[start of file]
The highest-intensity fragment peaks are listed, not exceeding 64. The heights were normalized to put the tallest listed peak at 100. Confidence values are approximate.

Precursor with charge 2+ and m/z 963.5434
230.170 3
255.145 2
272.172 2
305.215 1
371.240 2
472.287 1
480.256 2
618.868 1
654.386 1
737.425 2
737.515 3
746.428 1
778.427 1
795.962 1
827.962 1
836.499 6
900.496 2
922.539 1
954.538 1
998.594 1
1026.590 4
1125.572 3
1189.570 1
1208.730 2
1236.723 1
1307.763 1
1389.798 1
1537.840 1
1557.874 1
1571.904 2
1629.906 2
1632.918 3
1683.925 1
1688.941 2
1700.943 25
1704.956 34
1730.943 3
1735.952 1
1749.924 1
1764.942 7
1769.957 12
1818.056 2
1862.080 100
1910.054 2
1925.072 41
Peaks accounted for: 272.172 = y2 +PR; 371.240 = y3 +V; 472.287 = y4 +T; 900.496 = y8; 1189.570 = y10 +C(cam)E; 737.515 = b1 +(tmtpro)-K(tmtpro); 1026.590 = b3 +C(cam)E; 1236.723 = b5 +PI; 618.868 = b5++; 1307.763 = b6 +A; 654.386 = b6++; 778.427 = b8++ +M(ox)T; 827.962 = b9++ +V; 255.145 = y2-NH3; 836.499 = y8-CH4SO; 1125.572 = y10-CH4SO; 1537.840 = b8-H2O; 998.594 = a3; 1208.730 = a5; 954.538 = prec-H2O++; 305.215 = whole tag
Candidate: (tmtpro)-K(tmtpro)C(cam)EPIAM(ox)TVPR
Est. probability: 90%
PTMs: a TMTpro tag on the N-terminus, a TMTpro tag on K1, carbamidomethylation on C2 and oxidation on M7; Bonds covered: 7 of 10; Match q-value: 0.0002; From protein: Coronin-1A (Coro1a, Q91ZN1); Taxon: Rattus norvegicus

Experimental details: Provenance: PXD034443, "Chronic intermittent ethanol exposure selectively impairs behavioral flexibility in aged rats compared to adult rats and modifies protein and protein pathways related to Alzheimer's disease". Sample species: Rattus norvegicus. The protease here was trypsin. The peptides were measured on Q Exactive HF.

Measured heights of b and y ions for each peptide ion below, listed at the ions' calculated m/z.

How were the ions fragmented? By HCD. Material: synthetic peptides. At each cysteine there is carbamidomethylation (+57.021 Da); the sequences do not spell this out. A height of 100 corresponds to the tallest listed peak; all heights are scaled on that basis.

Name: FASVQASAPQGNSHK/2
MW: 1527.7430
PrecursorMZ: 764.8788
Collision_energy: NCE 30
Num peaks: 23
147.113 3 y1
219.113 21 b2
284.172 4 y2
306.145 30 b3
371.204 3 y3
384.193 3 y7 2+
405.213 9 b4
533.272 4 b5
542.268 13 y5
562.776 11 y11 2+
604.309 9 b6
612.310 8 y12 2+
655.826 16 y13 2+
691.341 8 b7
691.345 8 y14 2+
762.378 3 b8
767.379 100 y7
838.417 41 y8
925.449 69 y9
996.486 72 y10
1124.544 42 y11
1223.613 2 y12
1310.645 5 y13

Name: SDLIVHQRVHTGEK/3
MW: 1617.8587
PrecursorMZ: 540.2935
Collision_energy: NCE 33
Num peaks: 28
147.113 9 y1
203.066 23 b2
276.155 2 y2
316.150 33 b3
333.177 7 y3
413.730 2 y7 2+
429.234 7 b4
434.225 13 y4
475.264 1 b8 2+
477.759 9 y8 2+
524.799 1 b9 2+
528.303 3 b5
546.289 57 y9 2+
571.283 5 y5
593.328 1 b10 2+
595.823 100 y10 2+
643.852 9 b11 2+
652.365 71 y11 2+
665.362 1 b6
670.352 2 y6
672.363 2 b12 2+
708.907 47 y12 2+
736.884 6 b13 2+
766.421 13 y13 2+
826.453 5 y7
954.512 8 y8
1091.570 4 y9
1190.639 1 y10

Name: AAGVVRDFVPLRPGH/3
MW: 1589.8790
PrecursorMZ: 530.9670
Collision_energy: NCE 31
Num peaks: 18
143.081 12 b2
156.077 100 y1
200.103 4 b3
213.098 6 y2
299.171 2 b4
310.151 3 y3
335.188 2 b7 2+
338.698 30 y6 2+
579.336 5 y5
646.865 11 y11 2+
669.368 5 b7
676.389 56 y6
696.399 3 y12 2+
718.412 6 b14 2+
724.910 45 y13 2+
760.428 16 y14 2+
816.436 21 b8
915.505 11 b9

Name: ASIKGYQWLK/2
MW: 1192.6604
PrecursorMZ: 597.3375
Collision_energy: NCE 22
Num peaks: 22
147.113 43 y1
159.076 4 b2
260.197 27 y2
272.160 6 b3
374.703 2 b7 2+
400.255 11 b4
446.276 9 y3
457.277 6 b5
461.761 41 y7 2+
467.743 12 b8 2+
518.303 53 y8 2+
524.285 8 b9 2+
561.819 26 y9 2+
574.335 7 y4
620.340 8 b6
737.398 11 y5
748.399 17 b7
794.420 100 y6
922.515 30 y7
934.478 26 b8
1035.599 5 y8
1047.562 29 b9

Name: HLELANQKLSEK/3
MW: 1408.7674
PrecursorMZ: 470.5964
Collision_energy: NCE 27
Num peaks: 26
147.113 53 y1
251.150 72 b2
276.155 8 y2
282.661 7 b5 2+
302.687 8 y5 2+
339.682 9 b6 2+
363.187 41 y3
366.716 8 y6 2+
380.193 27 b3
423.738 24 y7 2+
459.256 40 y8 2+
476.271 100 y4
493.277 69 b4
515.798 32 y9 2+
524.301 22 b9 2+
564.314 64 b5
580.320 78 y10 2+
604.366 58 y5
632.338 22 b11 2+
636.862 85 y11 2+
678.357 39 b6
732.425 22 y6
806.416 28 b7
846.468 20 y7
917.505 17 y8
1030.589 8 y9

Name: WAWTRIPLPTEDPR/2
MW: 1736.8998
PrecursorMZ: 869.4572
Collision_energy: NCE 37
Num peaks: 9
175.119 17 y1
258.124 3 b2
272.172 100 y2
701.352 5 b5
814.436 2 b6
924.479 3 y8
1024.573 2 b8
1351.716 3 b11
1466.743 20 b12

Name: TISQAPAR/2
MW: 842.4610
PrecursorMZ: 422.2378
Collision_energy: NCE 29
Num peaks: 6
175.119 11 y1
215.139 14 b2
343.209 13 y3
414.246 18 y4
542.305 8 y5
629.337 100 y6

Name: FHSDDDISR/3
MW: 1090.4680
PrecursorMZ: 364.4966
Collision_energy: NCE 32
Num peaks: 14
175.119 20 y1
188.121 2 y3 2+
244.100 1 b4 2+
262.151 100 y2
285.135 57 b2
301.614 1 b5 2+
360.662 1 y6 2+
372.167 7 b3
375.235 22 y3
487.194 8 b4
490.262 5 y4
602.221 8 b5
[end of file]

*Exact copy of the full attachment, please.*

The highest-intensity fragment peaks are listed, not exceeding 64. The heights were normalized to put the tallest listed peak at 100. Confidence values are approximate.

Precursor with charge 2+ and m/z 963.5434
230.170 3
255.145 2
272.172 2
305.215 1
371.240 2
472.287 1
480.256 2
618.868 1
654.386 1
737.425 2
737.515 3
746.428 1
778.427 1
795.962 1
827.962 1
836.499 6
900.496 2
922.539 1
954.538 1
998.594 1
1026.590 4
1125.572 3
1189.570 1
1208.730 2
1236.723 1
1307.763 1
1389.798 1
1537.840 1
1557.874 1
1571.904 2
1629.906 2
1632.918 3
1683.925 1
1688.941 2
1700.943 25
1704.956 34
1730.943 3
1735.952 1
1749.924 1
1764.942 7
1769.957 12
1818.056 2
1862.080 100
1910.054 2
1925.072 41
Peaks accounted for: 272.172 = y2 +PR; 371.240 = y3 +V; 472.287 = y4 +T; 900.496 = y8; 1189.570 = y10 +C(cam)E; 737.515 = b1 +(tmtpro)-K(tmtpro); 1026.590 = b3 +C(cam)E; 1236.723 = b5 +PI; 618.868 = b5++; 1307.763 = b6 +A; 654.386 = b6++; 778.427 = b8++ +M(ox)T; 827.962 = b9++ +V; 255.145 = y2-NH3; 836.499 = y8-CH4SO; 1125.572 = y10-CH4SO; 1537.840 = b8-H2O; 998.594 = a3; 1208.730 = a5; 954.538 = prec-H2O++; 305.215 = whole tag
Candidate: (tmtpro)-K(tmtpro)C(cam)EPIAM(ox)TVPR
Est. probability: 90%
PTMs: a TMTpro tag on the N-terminus, a TMTpro tag on K1, carbamidomethylation on C2 and oxidation on M7; Bonds covered: 7 of 10; Match q-value: 0.0002; From protein: Coronin-1A (Coro1a, Q91ZN1); Taxon: Rattus norvegicus

Experimental details: Provenance: PXD034443, "Chronic intermittent ethanol exposure selectively impairs behavioral flexibility in aged rats compared to adult rats and modifies protein and protein pathways related to Alzheimer's disease". Sample species: Rattus norvegicus. The protease here was trypsin. The peptides were measured on Q Exactive HF.

Measured heights of b and y ions for each peptide ion below, listed at the ions' calculated m/z.

How were the ions fragmented? By HCD. Material: synthetic peptides. At each cysteine there is carbamidomethylation (+57.021 Da); the sequences do not spell this out. A height of 100 corresponds to the tallest listed peak; all heights are scaled on that basis.

Name: FASVQASAPQGNSHK/2
MW: 1527.7430
PrecursorMZ: 764.8788
Collision_energy: NCE 30
Num peaks: 23
147.113 3 y1
219.113 21 b2
284.172 4 y2
306.145 30 b3
371.204 3 y3
384.193 3 y7 2+
405.213 9 b4
533.272 4 b5
542.268 13 y5
562.776 11 y11 2+
604.309 9 b6
612.310 8 y12 2+
655.826 16 y13 2+
691.341 8 b7
691.345 8 y14 2+
762.378 3 b8
767.379 100 y7
838.417 41 y8
925.449 69 y9
996.486 72 y10
1124.544 42 y11
1223.613 2 y12
1310.645 5 y13

Name: SDLIVHQRVHTGEK/3
MW: 1617.8587
PrecursorMZ: 540.2935
Collision_energy: NCE 33
Num peaks: 28
147.113 9 y1
203.066 23 b2
276.155 2 y2
316.150 33 b3
333.177 7 y3
413.730 2 y7 2+
429.234 7 b4
434.225 13 y4
475.264 1 b8 2+
477.759 9 y8 2+
524.799 1 b9 2+
528.303 3 b5
546.289 57 y9 2+
571.283 5 y5
593.328 1 b10 2+
595.823 100 y10 2+
643.852 9 b11 2+
652.365 71 y11 2+
665.362 1 b6
670.352 2 y6
672.363 2 b12 2+
708.907 47 y12 2+
736.884 6 b13 2+
766.421 13 y13 2+
826.453 5 y7
954.512 8 y8
1091.570 4 y9
1190.639 1 y10

Name: AAGVVRDFVPLRPGH/3
MW: 1589.8790
PrecursorMZ: 530.9670
Collision_energy: NCE 31
Num peaks: 18
143.081 12 b2
156.077 100 y1
200.103 4 b3
213.098 6 y2
299.171 2 b4
310.151 3 y3
335.188 2 b7 2+
338.698 30 y6 2+
579.336 5 y5
646.865 11 y11 2+
669.368 5 b7
676.389 56 y6
696.399 3 y12 2+
718.412 6 b14 2+
724.910 45 y13 2+
760.428 16 y14 2+
816.436 21 b8
915.505 11 b9

Name: ASIKGYQWLK/2
MW: 1192.6604
PrecursorMZ: 597.3375
Collision_energy: NCE 22
Num peaks: 22
147.113 43 y1
159.076 4 b2
260.197 27 y2
272.160 6 b3
374.703 2 b7 2+
400.255 11 b4
446.276 9 y3
457.277 6 b5
461.761 41 y7 2+
467.743 12 b8 2+
518.303 53 y8 2+
524.285 8 b9 2+
561.819 26 y9 2+
574.335 7 y4
620.340 8 b6
737.398 11 y5
748.399 17 b7
794.420 100 y6
922.515 30 y7
934.478 26 b8
1035.599 5 y8
1047.562 29 b9

Name: HLELANQKLSEK/3
MW: 1408.7674
PrecursorMZ: 470.5964
Collision_energy: NCE 27
Num peaks: 26
147.113 53 y1
251.150 72 b2
276.155 8 y2
282.661 7 b5 2+
302.687 8 y5 2+
339.682 9 b6 2+
363.187 41 y3
366.716 8 y6 2+
380.193 27 b3
423.738 24 y7 2+
459.256 40 y8 2+
476.271 100 y4
493.277 69 b4
515.798 32 y9 2+
524.301 22 b9 2+
564.314 64 b5
580.320 78 y10 2+
604.366 58 y5
632.338 22 b11 2+
636.862 85 y11 2+
678.357 39 b6
732.425 22 y6
806.416 28 b7
846.468 20 y7
917.505 17 y8
1030.589 8 y9

Name: WAWTRIPLPTEDPR/2
MW: 1736.8998
PrecursorMZ: 869.4572
Collision_energy: NCE 37
Num peaks: 9
175.119 17 y1
258.124 3 b2
272.172 100 y2
701.352 5 b5
814.436 2 b6
924.479 3 y8
1024.573 2 b8
1351.716 3 b11
1466.743 20 b12

Name: TISQAPAR/2
MW: 842.4610
PrecursorMZ: 422.2378
Collision_energy: NCE 29
Num peaks: 6
175.119 11 y1
215.139 14 b2
343.209 13 y3
414.246 18 y4
542.305 8 y5
629.337 100 y6

Name: FHSDDDISR/3
MW: 1090.4680
PrecursorMZ: 364.4966
Collision_energy: NCE 32
Num peaks: 14
175.119 20 y1
188.121 2 y3 2+
244.100 1 b4 2+
262.151 100 y2
285.135 57 b2
301.614 1 b5 2+
360.662 1 y6 2+
372.167 7 b3
375.235 22 y3
487.194 8 b4
490.262 5 y4
602.221 8 b5